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NEW DAY SATURDAY

China Urges Trump To Use Restraint Over North Korea; Trump Ramps Up War Of Words With North Korea; Japan Deploys Missile Interception System; President Trump Speaks With The Governor Of Guam; Trump Won't Rule Out Military Option For Venezuela; Protest in Charlottesville, VA Regarding Removal of Confederate Statue; Attacks on McMaster, National Security Advisor. Aired 6-7a ET

Aired August 12, 2017 - 06:00   ET

THIS IS A RUSH TRANSCRIPT. THIS COPY MAY NOT BE IN ITS FINAL FORM AND MAY BE UPDATED.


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[06:00:14]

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UNIDENTIFIED MALE: President Trump issuing an ominous warning to North Korea's leader and to the world.

DONALD TRUMP, PRESIDENT OF THE UNITED STATES OF AMERICA: This man will not get away with what he's doing.

UNIDENTIFIED MALE: He's drawing red lines, but he's also acting like a child.

UNIDENTIFIED MALE: We have tried to hamper North Korea for the last 20 years and it got us nowhere.

PRESIDENT TRUMP: We have many options for Venezuela. I'm not going to rule out a military option.

UNIDENTIFIED FEMALE: The president may have played directly into the hands of the Venezuelan president.

UNIDENTIFIED FEMALE: What place do confederate monuments like this one have in today's world.

UNIDENTIFIED FEMALE: The statue itself is symbolic of a lot of larger issues.

UNIDENTIFIED FEMALE: We don't want there to be violence. We don't want there to be conflict.

(END VIDEO CLIP)

CHRISTI PAUL, CNN ANCHOR: Good morning to you. A new threat just last hour from North Korea warning President Trump to, quote, "Act properly" or America will meet its, quote, "tragic doom." This is according to the "Wall Street Journal." No response from President Trump just yet, who was urged by China to use restraint as nuclear tensions are escalating here.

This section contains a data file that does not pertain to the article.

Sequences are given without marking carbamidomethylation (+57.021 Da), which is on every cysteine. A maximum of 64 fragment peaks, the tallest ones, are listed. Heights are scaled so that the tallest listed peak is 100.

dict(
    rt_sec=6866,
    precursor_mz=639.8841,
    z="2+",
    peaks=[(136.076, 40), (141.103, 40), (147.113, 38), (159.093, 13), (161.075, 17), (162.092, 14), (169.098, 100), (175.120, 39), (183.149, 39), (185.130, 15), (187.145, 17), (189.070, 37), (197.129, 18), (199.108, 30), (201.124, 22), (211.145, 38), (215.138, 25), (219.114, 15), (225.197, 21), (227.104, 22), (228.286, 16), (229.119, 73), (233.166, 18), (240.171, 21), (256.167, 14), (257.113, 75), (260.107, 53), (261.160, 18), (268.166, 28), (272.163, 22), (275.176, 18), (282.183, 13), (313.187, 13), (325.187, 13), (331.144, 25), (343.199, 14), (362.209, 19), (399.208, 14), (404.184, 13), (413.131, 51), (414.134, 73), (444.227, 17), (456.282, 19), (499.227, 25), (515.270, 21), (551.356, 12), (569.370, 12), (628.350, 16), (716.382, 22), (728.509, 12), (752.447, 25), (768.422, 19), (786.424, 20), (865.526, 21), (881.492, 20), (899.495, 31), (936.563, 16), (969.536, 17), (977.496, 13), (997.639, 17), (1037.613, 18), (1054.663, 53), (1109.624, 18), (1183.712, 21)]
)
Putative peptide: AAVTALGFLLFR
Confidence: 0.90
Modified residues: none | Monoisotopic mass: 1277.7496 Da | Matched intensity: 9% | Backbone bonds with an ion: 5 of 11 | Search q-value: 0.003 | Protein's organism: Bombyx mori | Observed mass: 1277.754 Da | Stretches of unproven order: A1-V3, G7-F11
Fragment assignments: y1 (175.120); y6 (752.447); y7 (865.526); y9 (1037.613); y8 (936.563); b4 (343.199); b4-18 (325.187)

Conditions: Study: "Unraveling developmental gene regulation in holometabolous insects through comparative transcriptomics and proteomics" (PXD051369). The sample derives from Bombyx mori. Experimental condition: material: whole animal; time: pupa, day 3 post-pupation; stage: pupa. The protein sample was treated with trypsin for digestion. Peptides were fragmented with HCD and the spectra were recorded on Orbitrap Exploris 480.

VICTOR BLACKWELL, CNN ANCHOR: Now President Trump initially called President Xi last night to pressure him on a trade issue warning that the U.S. investigation into China's practices could open as soon as Monday, but Xi in return pressured President Trump to tone down threats like this one.

(BEGIN VIDEO CLIP)

PRESIDENT TRUMP: If anything happens to Guam, there's going to be big, big trouble in North Korea.

(END VIDEO CLIP)

PAUL: And Japan now ready to respond. Take a look at the pictures coming in. Massive missile interceptors are in place now should North Korea make good on their threat to strike Guam.

BLACKWELL: Also, President Trump signaling possible military intervention in Venezuela torn there by crisis. And military leaders, officials there as well calling the president's warning, quote, "cowardly, insolent, and vial."

(BEGIN VIDEO CLIP)

PRESIDENT TRUMP: We have many options for Venezuela, and by the way, I'm not going to rule out a military option. We have many options for Venezuela.

(END VIDEO CLIP)

BLACKWELL: Our correspondents are covering the big story all around the world this morning. We're in Hongkong, Tokyo, Guam, and with the president in New Jersey. We're starting in China with David McKenzie, and that phone call between Presidents Trump and Xi. David, hello to you.

DAVID MCKENZIE, CNN INTERNATIONAL CORRESPONDENT: Good morning, Christi and Victor. Yes, that phone call was by the Chinese president and President Trump. Xi Jinping rarely seemingly tried to calm the situation down, urging for restraint, hinting perhaps that the comments coming from President Trump are not helpful from the Chinese perspective.